MOLDOVA- The President of the Republic of Moldova (a former Soviet state with a predominantly Romanian speaking population), Nicolae Timofti, on Wednesday announced he had rejected the proposal made by the Democratic Party for the position of Prime Minister, namely the controversial businessman Vlad Plahotniuc. Timofti called on the parliamentary majority to come up with a new candidacy and underlined that his rejection of Plahotniuc is based on Constitutional provisions and on rulings issued by the Constitutional Court, which stipulate that the nomination of people suspected of integrity-related issues for leading positions runs counter to the principles of the rule of law. A member of the Democratic Party and backed by a heterogeneous majority, ranging from pro-European Liberals to ex-communists, who are traditionally of pro-Russian orientation, Plahotniuc is described by his opponents as an oligarch who has repeatedly been accused of involvement in illegal activities which mar the image of the Republic of Moldova. If a new government does not get endorsement until January 29, the President will have to dissolve Parliament and call for snap elections.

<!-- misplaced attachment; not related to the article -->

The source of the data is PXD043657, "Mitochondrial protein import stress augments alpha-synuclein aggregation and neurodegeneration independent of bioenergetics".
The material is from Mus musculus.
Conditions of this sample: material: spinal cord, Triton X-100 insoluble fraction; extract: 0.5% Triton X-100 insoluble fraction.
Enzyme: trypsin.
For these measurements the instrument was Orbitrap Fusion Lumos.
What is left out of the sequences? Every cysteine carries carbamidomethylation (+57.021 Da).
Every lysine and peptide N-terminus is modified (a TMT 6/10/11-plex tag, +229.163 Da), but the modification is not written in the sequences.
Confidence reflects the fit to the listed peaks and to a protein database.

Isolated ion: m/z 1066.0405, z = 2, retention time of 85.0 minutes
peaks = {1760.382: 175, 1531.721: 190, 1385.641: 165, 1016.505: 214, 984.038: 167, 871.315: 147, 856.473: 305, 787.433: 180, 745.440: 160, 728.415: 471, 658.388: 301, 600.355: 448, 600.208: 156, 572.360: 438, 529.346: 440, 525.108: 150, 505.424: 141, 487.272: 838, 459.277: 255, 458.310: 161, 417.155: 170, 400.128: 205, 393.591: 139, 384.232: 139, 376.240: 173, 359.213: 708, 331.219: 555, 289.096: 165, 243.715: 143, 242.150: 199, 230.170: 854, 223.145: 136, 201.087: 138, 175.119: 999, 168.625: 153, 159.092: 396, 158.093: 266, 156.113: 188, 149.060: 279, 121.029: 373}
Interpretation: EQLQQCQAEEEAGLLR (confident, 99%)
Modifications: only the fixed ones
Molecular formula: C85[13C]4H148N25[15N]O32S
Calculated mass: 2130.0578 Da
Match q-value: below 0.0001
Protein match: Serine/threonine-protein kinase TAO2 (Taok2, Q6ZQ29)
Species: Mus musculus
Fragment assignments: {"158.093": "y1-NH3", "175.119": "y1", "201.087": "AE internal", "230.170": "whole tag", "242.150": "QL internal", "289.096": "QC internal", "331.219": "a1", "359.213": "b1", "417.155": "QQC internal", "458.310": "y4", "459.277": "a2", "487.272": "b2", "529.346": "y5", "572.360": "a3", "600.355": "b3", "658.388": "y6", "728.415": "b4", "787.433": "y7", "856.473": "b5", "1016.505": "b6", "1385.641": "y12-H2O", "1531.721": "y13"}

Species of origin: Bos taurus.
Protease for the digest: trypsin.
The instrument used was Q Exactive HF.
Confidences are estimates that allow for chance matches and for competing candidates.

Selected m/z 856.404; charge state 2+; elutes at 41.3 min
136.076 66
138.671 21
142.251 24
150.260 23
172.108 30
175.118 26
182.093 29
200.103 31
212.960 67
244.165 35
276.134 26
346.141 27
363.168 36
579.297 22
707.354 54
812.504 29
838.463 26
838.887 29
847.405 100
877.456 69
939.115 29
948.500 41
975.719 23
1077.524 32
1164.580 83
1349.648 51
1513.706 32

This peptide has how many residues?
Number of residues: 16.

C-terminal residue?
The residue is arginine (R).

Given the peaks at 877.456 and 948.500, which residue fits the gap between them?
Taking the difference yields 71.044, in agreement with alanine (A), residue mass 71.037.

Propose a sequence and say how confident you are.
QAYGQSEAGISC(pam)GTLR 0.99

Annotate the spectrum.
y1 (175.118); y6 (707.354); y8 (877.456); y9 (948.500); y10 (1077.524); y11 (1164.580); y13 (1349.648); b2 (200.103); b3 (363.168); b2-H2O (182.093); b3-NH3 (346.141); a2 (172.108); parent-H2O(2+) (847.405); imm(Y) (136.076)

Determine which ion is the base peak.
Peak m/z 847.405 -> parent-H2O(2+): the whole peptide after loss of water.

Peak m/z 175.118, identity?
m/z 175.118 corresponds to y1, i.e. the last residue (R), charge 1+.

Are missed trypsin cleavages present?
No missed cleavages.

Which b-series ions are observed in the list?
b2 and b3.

SPORTS – Romanian tennis player Simona Halep, WTA’s no.2, on Thursday will meet Russian Svetlana Kuznetsova (WTA’s no.25) in the semi-finals of the Sydney tournament, with 687,000 dollars prize money up for grabs. Halep has an overall 3-2 lead on the Russian player in the direct matches.
(Translated and edited by Diana Vijeu)